Agropolis launches on Kickstarter September 29. The Kickstarter offer of this stand-alone game will include a free combo pack – 6 cards to add if you have both Sprawlopolis and Agropolis for a combo experience.

Agropolis is designed by Steven Aramini and Danny Devine with artwork by Danny Devine. The Combo Pack is designed by Steven Aramini, Danny Devine, and Jason Tagmire with artwork by Danny Devine. Agropolis is published by Buttonshy Games.

Image Credits (top to bottom): Jason Tagmire; Brian Chandler (slider via Pilestone); Brian Chandler.

Colorblind Preview: Cascadia

Eternal Blue. Forever Green.

In Cascadia, players place habitat tiles and wildlife tokens to create their own corner of the Pacific Northwest. Each ecosystem is scored based on each animal’s spatial preferences and the size of contiguous habitats. Cascadia is a quick-to-learn, quick-to-play tile layer that elicits the question, “One more game”?

Board games with natural themes rely on the colors of nature – warm browns, reds, and yellows; cool greens and blues. These real-world hues can be challenging for colorblind gamers, so designers and publishers must take care when bringing the great outdoors to the table.

Cascadia continues a lineage of nature-themed games that handle colorblind accessibility well, and designer Randy Flynn described how he considered this balance during design and development:

“For Cascadia, we wanted the player’s final environment to look like a beautiful section of land. [Beth Sobel‘s] artwork really shines, and we wanted players to see it and imagine an actual landscape. We also wanted to ensure the game was accessible to as many people as possible.”

Cascadia will likely be compared with Flatout Games‘ 2019 hit, Calico. Each is a pick-one-place-one tile layer, and both games elegantly balance art, graphic design, and accessibility. “Like Calico, we were really focused on trying to have an accessible experience while also creating a harmonious color palette,” Shawn Stankewich shared.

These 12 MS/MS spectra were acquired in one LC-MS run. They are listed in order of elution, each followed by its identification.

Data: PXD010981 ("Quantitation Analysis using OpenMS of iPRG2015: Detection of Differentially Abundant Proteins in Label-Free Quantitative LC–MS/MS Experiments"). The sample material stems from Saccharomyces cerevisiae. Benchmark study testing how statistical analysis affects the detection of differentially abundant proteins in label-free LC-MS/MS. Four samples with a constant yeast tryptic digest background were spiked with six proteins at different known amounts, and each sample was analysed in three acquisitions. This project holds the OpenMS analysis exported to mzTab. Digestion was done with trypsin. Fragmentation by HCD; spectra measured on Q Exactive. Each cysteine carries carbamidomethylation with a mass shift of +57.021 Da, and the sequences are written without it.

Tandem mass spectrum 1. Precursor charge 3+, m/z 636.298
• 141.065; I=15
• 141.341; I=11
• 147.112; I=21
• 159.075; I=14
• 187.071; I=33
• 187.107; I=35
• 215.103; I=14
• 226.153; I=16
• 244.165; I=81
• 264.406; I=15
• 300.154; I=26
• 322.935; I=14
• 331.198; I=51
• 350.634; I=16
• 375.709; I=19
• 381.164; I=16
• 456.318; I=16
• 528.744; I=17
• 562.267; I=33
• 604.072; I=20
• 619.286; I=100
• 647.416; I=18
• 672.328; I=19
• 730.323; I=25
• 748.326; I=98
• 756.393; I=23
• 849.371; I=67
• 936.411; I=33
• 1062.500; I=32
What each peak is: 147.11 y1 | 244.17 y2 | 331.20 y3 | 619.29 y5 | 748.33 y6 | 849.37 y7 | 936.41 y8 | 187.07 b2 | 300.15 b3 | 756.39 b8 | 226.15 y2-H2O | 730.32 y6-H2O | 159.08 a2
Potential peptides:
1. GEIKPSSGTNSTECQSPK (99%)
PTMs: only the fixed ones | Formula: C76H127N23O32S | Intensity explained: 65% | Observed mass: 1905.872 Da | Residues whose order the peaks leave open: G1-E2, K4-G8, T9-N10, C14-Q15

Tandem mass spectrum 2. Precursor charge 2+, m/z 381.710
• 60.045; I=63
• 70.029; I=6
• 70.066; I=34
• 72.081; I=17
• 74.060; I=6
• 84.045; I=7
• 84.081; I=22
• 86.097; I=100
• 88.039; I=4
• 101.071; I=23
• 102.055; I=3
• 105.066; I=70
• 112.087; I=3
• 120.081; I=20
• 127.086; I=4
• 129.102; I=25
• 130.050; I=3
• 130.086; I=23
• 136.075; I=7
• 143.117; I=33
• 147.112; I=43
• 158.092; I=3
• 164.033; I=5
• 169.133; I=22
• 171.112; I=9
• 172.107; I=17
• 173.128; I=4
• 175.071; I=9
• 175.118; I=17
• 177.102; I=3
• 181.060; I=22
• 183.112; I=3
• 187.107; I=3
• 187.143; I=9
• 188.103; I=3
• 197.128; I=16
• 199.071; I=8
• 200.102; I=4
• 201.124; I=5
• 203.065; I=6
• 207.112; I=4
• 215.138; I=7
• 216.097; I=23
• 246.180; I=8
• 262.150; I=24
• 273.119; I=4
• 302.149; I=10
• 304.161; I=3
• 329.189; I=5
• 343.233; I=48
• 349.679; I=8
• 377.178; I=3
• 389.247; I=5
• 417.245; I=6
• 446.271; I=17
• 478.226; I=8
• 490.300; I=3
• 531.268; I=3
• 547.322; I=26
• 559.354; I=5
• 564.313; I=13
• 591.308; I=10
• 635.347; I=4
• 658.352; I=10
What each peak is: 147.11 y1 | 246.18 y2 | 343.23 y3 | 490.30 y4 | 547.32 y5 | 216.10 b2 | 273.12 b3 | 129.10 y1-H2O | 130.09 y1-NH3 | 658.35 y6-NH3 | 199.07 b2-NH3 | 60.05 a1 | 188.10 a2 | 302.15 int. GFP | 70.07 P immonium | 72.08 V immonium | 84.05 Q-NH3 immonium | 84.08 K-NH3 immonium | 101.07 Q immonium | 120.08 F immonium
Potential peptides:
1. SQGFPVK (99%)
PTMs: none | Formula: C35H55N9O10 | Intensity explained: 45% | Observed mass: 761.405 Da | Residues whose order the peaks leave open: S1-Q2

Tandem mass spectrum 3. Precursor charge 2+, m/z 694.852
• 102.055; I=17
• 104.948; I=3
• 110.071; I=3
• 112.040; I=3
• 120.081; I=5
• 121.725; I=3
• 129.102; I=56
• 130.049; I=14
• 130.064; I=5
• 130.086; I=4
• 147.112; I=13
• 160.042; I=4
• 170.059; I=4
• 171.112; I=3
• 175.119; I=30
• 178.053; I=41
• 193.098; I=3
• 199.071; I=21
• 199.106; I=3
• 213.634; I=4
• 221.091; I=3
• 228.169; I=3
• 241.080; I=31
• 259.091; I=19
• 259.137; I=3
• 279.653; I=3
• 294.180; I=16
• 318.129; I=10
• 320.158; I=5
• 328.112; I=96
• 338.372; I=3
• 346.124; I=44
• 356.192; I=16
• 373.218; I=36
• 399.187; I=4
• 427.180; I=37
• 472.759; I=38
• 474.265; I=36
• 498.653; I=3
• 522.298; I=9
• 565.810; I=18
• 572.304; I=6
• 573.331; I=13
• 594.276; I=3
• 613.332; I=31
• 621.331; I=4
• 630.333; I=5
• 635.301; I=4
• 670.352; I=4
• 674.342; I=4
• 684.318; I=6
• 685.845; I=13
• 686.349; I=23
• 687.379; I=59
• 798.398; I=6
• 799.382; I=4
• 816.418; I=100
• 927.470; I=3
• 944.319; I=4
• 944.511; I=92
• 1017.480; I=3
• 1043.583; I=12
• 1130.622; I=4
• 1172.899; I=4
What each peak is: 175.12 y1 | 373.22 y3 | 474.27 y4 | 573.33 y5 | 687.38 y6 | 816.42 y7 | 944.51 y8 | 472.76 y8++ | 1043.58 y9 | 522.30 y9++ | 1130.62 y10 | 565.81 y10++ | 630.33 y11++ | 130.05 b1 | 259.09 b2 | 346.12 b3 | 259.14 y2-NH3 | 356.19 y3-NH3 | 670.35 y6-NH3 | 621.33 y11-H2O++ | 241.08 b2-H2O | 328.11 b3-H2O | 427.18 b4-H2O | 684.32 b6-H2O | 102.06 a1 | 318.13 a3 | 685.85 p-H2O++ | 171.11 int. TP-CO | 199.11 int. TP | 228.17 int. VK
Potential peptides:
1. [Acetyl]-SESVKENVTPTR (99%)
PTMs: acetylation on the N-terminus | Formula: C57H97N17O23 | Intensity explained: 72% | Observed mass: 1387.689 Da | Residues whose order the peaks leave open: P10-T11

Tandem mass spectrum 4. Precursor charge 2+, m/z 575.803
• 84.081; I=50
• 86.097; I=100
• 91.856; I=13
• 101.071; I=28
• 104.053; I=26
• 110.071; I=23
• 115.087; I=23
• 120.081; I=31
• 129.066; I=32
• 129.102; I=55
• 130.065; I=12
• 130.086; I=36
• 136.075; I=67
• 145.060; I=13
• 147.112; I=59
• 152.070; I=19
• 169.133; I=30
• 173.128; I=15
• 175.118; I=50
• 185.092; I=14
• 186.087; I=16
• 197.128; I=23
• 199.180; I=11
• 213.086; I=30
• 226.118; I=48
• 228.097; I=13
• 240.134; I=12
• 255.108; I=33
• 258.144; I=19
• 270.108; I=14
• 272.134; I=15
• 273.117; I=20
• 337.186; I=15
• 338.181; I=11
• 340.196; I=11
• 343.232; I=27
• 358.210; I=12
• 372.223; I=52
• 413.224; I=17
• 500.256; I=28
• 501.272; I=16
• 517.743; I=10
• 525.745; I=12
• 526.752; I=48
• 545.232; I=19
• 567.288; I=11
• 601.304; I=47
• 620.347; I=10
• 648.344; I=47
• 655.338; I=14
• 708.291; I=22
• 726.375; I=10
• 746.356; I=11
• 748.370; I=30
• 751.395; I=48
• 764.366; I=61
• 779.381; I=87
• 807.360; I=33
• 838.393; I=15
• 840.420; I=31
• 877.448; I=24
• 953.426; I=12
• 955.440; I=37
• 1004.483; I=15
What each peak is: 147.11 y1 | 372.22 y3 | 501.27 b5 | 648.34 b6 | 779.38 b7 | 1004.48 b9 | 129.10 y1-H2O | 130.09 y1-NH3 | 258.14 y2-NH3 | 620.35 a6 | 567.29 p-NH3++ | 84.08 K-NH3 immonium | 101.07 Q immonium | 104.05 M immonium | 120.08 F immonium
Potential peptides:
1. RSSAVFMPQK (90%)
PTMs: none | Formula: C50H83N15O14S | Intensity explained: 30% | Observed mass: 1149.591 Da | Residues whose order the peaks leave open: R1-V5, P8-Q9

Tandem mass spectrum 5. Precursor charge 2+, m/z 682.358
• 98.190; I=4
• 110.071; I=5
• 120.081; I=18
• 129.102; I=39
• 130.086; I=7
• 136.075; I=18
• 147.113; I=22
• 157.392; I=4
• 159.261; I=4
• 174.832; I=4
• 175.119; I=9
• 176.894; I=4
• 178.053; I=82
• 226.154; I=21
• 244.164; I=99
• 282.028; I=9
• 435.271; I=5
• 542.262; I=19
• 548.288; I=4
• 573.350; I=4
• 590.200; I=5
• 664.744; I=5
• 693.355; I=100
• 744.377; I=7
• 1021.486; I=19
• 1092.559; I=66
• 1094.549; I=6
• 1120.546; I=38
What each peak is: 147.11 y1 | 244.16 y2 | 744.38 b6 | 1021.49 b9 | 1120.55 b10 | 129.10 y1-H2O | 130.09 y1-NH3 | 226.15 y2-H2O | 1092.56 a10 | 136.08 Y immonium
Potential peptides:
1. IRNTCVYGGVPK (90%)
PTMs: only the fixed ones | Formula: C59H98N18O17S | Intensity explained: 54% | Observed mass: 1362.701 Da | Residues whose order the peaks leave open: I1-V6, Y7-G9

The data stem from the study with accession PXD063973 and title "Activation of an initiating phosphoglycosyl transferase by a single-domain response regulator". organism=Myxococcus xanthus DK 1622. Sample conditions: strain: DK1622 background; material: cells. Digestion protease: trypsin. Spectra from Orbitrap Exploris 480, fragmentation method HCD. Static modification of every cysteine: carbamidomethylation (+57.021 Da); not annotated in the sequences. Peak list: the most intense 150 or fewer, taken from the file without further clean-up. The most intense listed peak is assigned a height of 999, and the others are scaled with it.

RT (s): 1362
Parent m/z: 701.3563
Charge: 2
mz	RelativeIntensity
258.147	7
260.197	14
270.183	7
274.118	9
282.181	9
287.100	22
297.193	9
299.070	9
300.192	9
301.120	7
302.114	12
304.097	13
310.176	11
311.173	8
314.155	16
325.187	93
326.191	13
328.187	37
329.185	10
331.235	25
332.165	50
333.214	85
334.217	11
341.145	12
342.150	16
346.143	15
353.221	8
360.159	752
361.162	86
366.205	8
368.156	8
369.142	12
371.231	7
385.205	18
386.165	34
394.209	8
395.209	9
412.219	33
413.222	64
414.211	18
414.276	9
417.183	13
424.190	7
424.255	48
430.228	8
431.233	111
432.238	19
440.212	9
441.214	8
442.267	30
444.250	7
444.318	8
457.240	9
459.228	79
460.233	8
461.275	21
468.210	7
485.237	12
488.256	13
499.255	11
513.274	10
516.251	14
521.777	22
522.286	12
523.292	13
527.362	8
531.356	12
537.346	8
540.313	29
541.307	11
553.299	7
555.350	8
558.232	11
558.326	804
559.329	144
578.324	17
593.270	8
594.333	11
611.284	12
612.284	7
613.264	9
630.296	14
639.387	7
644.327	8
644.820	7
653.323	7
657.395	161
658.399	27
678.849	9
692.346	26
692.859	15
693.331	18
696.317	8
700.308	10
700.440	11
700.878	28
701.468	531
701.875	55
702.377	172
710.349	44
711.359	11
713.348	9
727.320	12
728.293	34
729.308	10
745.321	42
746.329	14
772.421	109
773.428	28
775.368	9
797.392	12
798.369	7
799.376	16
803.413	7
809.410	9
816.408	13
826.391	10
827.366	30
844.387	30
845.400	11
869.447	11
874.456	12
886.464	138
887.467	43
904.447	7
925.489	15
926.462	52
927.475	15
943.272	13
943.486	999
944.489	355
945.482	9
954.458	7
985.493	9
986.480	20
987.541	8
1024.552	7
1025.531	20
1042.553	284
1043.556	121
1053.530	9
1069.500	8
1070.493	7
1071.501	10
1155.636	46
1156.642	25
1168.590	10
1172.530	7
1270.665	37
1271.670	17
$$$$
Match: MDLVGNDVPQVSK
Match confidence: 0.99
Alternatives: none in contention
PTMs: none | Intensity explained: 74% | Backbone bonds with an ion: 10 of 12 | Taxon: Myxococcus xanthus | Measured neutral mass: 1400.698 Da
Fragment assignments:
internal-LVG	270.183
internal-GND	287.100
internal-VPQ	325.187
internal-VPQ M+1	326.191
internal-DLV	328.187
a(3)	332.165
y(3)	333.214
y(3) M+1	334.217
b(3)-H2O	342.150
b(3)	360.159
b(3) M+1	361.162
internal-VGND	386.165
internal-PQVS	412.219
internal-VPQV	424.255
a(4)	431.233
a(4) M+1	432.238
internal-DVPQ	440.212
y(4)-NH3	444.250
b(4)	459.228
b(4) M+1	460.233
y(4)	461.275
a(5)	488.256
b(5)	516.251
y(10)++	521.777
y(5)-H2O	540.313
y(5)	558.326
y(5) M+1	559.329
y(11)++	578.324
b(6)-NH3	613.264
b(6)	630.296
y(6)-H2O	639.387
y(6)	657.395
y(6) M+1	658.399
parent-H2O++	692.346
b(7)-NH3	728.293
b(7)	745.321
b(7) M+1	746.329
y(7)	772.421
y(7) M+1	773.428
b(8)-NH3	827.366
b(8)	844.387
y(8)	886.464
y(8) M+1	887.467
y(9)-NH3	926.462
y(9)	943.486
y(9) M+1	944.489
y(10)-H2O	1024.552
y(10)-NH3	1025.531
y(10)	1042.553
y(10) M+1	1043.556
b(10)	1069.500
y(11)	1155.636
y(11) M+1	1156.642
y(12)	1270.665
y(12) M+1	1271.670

While Calico relied on double-coding to help players distinguish colors, Randy described a different approach to balancing Cascadia’s art design with accessibility.

“We didn’t want to use the same solution that Calico used, where it put the button icons on every tile. We felt that would distract from the gorgeous landscape. Instead, we worked with Beth to make sure the patterns for the habitat tile art were unique enough on their own that the different habitats were distinct.”

As the team iterated, Shawn described one more tweak to the tiles. “At one point the wetlands and prairies were too close in texture [for colorblind gamers], so we modified so they would be more easily distinguishable.”

Randy also addressed his approach to the wildlife tokens. “We had a lot of color combinations we needed to work well together. In this case we largely rely on the unique wildlife icons to stand out and be unique.”

The end result is a fantastic game where color supports immersion but is not required for gameplay. You could play Cascadia in black-and-white, which reflects the team’s commitment to colorblind accessibility. But you wouldn’t want to, which is a testament to its beauty. I’ve had a great time playing so far, and I highly recommend getting your hands on Cascadia!

Cascadia launches on Kickstarter September 15.

You can follow Randy Flynn on Twitter at rf_seattle. Reach out to Flatout Games on Twitter, Instagram, or their website.

Note: Colorblind Games received a complementary review copy of Cascadia for this preview. The components and final art may change in the final published version.

Images provided by Flatout Games and Randy Flynn